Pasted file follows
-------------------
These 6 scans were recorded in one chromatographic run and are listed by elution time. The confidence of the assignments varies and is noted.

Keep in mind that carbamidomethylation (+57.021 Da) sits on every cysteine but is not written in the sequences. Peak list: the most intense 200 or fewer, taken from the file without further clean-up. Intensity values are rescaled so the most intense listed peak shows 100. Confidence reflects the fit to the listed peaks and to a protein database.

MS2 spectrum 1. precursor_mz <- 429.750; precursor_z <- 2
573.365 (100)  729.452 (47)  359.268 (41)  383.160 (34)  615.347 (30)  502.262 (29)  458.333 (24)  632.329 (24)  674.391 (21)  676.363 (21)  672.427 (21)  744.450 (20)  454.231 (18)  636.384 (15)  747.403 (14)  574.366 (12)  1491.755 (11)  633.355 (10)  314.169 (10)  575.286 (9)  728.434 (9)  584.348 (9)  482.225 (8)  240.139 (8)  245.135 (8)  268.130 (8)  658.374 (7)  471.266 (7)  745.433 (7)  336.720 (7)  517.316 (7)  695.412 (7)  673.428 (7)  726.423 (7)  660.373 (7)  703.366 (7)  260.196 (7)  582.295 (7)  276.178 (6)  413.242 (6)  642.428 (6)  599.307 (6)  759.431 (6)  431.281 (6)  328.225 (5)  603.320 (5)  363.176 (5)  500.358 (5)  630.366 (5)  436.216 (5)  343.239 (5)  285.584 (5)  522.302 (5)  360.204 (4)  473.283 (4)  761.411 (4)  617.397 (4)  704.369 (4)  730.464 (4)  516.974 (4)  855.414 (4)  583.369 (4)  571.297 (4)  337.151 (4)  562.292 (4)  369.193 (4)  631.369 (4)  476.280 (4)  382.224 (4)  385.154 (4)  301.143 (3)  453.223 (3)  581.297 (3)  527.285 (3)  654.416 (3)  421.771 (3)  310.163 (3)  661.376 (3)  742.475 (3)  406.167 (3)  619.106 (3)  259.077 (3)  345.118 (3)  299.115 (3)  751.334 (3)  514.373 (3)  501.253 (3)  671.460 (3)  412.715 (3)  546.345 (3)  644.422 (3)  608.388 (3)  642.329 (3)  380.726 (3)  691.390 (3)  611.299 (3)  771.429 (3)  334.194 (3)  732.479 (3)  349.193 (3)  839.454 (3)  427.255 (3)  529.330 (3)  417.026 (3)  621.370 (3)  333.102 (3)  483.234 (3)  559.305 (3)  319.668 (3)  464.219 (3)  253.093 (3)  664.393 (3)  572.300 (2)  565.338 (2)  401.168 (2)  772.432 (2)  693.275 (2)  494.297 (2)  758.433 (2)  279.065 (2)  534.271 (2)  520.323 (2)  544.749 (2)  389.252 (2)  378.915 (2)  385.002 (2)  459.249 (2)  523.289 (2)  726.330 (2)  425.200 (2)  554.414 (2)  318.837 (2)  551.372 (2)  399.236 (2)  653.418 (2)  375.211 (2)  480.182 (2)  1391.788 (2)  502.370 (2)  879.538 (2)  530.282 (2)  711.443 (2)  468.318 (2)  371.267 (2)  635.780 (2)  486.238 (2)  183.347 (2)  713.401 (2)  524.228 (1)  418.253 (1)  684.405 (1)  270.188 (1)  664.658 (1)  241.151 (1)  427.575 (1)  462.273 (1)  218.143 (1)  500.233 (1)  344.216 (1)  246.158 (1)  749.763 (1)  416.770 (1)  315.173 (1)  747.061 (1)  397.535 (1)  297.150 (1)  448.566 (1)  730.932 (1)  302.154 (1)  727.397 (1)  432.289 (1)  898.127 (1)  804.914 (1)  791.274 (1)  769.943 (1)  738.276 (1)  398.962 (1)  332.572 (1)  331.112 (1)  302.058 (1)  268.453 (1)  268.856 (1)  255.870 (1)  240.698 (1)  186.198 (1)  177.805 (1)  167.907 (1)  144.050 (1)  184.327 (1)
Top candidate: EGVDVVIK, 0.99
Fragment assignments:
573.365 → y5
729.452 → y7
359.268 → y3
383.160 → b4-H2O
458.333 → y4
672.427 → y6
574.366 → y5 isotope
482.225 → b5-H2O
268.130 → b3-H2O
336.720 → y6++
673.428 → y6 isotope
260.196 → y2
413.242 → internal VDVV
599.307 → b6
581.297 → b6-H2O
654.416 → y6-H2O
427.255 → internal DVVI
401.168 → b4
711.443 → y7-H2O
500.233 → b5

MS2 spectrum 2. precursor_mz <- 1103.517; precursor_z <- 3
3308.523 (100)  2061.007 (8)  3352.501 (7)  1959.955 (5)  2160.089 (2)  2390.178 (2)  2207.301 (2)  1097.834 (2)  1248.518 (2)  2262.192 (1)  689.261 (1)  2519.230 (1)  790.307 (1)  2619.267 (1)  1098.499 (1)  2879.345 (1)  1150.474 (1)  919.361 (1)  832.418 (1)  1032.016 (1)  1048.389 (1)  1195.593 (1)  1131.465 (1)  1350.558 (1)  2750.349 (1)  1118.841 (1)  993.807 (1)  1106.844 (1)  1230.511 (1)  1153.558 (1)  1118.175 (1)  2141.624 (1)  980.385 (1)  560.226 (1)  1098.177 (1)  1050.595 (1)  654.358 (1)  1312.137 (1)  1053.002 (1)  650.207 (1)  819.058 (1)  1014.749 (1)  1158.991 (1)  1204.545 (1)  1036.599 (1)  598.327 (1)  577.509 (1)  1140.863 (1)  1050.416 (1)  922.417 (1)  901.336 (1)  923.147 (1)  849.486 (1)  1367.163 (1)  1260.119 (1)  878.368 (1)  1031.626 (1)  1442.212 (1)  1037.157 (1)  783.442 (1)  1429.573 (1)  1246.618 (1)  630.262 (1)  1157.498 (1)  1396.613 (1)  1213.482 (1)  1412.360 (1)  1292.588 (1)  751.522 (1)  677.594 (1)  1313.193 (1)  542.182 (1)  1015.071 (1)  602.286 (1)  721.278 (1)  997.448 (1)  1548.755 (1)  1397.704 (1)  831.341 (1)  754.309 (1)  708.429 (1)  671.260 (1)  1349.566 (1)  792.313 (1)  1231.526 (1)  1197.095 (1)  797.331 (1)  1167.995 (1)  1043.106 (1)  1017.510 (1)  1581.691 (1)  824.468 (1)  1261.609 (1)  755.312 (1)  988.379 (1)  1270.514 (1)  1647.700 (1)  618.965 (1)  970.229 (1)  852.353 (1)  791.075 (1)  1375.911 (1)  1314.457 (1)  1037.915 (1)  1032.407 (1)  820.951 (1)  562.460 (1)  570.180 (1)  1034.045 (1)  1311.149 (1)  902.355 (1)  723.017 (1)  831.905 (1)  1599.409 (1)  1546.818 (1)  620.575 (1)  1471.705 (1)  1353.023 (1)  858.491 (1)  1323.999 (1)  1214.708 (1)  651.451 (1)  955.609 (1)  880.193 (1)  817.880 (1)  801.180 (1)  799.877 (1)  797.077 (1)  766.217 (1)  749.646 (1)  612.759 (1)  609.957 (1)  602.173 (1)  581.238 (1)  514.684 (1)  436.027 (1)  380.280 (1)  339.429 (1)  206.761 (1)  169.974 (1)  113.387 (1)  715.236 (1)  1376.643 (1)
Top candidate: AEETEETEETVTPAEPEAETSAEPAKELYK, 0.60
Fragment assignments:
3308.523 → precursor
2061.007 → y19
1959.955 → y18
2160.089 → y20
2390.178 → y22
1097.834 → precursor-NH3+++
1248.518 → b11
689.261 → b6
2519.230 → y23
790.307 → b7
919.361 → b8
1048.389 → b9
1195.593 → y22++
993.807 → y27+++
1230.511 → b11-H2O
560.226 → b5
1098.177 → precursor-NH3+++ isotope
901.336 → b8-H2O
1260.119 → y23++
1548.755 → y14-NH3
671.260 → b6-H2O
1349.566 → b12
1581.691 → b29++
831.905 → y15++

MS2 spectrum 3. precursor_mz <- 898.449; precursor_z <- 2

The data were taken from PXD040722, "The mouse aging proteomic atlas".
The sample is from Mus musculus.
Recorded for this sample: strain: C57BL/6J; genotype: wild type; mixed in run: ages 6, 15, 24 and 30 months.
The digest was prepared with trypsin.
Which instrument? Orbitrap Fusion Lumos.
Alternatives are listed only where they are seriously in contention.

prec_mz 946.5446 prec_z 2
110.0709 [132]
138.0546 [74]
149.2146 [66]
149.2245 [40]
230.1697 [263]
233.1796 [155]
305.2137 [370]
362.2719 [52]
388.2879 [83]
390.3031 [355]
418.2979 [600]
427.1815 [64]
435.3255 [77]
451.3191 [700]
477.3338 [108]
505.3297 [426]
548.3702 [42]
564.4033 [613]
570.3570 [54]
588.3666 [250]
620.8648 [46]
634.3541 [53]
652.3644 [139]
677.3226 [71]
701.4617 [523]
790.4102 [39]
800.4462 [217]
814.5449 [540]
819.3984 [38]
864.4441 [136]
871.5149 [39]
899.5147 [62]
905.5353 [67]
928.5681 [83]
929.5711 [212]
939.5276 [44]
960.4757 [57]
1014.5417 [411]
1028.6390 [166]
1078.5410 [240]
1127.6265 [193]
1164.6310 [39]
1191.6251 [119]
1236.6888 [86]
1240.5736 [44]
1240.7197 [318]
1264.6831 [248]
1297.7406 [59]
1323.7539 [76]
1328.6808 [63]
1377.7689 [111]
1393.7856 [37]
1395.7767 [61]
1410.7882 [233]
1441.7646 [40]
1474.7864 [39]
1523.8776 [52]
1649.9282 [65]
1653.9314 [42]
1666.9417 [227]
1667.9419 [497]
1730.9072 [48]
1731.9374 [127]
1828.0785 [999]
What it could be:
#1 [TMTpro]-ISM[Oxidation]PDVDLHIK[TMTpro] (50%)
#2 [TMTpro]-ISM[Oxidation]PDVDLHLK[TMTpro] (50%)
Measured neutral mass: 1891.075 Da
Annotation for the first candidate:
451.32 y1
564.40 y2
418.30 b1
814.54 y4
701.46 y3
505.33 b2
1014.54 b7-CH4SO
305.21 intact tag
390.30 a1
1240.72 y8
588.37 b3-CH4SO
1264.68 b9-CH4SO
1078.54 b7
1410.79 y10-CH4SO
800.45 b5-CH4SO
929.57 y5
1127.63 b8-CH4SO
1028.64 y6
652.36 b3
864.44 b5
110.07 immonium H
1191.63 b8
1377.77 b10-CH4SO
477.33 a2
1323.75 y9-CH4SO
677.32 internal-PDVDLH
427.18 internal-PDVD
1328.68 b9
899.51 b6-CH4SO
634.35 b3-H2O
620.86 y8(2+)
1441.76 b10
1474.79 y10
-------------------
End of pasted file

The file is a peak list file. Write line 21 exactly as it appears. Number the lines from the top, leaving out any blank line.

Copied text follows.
581.297 → b6-H2O